Dorothy Gish

Born March 11, 1898, in Dayton, Ohio. Without a father around, Lillian and Dorothy Gish's mother had the two girls on stage at a very early age. The girls and their mother lived a less than glamorous life in seedy hotels and on trains between engagements, but did took whatever roles they could to survive. At one point, Mrs. Gish opened a confectionery shop in East St. Louis, but a fire destroyed it, and she had no insurance. However, virtually all of the Gish girls' youth was spent in the theatre until 1912 when they decided to go visit the studio where their good friend from the theatre, Gladys Smith, known as Mary Pickford on the screen, was working. The girls visited the Biograph studio on East 14th Street in New York and were introduced to D.W. Griffith. He immediately put them to work, and their first starring role was in a two-reel drama entitled "The Unseen Enemy" (1912). The Gish sisters became a mainstay of Griffith's stock company appearing in dozens of shorts. Of course, Dorothy and Lillian were included in Griffith's first attempts at feature length films such as "Judith of Bethulia" (1914) and "Home, Sweet Home" (1914) but was not used in his epic "The Birth of a Nation" (1915). However, her role as the "Little Disturber" in Griffith's "Hearts of the World" (1918) brought her recognition such as she had never experienced before. Realizing her comedic talent, Paramount signed her to a contract, and she made 14 films for the company over the next four years. One of these was "Remodeling Her Husband" (1920) which co-starred her husband-to-be that she married that same year, James Rennie, and was the only film ever directed by Lillian. Sadly, the film is lost today. Dorothy co-starred twice more with her sister in "Orphans of the Storm" (1921) and "Romola" (1924) turning in superb performances in both. In all, Dorothy made 17 films from 1920 to 1929, one of the most popular of which was the English made "Nell Gwynne" (1926) which showed she could be alluring, as well. After a 1930 talkie entitled "Wolves," Dorothy and Lillian spent virtually all of their time in very successful careers on the stage. Dorothy even did some radio work during this time. She returned to the big screen again in 1944 in "Our Hearts Were Young and Gay," then three more appearances - "Centennial Summer" (1946), "Whistle at Eaton Falls" (1951) and "The Cardinal" (1963). Dorothy was not in good health during the sixties and finally passed away at her home in Italy June 4, 1968.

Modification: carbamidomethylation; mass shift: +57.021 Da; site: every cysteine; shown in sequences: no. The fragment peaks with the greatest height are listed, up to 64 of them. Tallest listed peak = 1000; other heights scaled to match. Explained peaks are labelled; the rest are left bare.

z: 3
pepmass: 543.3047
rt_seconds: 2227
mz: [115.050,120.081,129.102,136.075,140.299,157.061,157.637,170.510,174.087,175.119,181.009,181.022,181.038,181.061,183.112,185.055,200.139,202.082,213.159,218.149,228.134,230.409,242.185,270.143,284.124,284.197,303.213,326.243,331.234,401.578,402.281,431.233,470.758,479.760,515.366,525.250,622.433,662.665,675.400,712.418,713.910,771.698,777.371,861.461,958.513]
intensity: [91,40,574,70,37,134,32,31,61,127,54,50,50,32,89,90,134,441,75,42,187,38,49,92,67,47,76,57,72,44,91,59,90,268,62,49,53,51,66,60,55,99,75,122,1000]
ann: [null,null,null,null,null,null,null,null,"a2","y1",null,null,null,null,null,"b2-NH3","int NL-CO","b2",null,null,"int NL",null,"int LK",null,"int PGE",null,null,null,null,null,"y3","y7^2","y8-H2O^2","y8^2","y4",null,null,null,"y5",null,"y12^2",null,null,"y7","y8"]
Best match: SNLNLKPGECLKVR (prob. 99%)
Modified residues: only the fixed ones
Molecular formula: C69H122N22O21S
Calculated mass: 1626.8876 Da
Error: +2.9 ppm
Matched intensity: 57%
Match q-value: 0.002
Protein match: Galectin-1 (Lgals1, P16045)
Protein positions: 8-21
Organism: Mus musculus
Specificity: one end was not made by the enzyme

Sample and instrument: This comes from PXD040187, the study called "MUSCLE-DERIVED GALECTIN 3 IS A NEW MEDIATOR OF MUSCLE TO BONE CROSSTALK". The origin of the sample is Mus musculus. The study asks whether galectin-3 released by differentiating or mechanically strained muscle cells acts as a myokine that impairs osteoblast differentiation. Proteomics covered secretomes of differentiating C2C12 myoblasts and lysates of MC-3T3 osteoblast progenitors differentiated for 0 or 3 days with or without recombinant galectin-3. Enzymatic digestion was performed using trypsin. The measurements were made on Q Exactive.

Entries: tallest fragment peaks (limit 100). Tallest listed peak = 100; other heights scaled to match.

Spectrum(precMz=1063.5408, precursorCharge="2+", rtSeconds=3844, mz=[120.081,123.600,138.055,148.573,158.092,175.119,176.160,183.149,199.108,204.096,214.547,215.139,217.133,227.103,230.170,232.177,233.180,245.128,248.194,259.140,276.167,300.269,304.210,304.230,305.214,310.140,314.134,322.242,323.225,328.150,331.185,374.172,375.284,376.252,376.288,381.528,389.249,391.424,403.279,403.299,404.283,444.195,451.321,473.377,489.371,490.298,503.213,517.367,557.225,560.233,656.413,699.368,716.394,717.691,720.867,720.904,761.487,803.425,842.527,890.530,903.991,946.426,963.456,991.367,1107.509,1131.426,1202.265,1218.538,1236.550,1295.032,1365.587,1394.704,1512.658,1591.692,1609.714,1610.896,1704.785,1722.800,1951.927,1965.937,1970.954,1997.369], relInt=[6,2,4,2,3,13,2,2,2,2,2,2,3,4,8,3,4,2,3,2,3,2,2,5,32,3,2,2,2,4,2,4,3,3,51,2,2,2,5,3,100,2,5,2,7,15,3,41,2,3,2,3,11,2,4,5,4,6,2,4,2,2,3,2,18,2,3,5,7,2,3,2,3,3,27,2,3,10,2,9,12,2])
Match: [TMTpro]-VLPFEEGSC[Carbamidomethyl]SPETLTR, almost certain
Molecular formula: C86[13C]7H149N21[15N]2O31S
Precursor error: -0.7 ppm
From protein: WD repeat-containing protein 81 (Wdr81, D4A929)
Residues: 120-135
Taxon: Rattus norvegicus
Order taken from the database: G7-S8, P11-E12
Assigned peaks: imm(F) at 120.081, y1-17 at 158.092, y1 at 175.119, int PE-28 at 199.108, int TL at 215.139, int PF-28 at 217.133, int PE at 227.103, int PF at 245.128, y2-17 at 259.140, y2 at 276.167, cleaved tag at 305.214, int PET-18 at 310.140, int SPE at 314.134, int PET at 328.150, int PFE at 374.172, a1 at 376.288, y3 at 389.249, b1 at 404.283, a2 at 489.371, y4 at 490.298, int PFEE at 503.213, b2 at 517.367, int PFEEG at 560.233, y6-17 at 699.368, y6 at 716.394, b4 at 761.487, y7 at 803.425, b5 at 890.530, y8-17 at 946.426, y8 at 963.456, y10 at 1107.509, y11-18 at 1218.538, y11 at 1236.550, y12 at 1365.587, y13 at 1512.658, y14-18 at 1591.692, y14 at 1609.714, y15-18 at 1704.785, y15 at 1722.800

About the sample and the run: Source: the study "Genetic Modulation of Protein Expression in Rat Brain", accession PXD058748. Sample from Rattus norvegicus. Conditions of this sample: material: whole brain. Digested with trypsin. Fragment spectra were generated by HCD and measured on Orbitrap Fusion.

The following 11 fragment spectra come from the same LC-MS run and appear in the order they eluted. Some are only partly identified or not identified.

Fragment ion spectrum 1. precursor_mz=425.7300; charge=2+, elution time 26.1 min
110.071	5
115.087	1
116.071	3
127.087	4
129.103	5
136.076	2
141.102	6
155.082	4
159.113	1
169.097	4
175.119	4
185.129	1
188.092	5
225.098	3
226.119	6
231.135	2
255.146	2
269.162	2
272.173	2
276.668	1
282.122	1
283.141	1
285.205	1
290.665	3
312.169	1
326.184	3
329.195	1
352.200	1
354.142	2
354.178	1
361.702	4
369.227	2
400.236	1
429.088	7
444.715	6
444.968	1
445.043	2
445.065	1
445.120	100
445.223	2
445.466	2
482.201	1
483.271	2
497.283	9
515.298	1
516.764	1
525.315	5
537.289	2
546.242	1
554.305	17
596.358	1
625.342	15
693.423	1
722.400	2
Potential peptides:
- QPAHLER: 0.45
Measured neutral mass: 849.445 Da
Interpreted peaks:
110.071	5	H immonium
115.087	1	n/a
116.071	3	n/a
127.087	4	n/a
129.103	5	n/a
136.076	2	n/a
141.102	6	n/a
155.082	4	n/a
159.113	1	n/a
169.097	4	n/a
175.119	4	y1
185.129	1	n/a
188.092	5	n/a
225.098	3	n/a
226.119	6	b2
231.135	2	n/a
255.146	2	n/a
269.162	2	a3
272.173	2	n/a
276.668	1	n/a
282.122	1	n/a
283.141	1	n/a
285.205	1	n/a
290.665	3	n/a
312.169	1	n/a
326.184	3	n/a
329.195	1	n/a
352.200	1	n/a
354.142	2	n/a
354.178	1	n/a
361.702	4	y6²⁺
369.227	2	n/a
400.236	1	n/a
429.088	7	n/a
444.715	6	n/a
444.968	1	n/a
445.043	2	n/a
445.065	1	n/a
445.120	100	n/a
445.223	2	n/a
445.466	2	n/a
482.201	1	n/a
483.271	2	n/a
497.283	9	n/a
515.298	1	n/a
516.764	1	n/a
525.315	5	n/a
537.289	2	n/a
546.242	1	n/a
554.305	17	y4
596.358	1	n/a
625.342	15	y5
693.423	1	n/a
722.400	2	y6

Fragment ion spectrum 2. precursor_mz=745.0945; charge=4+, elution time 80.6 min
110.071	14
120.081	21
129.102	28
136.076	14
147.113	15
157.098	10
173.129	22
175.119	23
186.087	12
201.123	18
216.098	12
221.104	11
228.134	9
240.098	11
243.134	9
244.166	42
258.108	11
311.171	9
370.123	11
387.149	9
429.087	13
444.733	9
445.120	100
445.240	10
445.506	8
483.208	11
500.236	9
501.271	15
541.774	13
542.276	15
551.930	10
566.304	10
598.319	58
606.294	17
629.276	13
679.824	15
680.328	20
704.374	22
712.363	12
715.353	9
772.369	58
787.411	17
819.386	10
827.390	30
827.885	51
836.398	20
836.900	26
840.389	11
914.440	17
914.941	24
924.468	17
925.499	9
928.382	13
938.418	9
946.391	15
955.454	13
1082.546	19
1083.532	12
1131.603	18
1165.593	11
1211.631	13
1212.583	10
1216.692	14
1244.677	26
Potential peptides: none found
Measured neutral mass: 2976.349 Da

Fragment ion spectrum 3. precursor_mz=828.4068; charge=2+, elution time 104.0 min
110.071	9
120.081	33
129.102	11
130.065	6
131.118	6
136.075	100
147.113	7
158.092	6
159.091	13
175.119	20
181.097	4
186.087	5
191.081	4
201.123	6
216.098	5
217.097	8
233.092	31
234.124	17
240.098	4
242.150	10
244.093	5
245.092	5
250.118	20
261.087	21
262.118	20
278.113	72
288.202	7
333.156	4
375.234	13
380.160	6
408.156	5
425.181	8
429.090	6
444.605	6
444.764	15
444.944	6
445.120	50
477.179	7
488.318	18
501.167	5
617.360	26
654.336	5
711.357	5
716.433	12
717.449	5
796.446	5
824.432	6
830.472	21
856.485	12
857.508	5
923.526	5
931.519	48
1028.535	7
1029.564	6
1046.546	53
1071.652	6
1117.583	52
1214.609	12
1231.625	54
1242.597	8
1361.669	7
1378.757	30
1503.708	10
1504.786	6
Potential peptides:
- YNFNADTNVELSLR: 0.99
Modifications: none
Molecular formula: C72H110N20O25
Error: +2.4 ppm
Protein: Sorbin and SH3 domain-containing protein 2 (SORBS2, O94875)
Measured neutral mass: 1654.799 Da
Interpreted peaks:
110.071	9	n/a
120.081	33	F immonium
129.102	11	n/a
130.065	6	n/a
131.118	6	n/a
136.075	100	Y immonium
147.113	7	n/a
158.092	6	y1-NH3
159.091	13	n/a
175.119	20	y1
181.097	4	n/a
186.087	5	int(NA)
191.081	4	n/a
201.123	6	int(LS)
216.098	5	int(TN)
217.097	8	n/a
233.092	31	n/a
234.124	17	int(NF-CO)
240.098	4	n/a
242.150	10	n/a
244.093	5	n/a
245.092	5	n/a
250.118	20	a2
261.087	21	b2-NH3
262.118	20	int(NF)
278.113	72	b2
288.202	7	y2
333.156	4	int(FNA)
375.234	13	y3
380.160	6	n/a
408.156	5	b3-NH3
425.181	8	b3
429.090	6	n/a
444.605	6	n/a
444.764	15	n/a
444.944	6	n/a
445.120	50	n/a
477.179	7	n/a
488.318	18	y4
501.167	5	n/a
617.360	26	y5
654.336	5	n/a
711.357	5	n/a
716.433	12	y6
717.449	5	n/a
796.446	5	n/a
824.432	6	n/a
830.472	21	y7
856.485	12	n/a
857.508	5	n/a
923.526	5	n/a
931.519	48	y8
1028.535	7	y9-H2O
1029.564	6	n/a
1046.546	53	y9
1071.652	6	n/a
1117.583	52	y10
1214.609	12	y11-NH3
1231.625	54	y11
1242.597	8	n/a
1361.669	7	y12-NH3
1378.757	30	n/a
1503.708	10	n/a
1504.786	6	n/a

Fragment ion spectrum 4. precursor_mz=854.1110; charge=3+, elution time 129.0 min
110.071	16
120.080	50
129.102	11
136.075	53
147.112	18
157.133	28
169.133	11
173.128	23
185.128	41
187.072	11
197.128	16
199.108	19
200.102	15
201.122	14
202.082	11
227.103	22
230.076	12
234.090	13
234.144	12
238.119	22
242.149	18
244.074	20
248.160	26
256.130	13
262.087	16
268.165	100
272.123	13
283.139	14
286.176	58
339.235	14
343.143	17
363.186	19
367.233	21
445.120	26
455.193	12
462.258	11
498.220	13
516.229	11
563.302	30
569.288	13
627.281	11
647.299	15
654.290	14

Selected films of this star available for viewing:

Judith of Bethulia (1914)

Hearts of the World (1918)

Orphans of the Storm (1921)

Romola (1924)

Nell Gwynne (1926)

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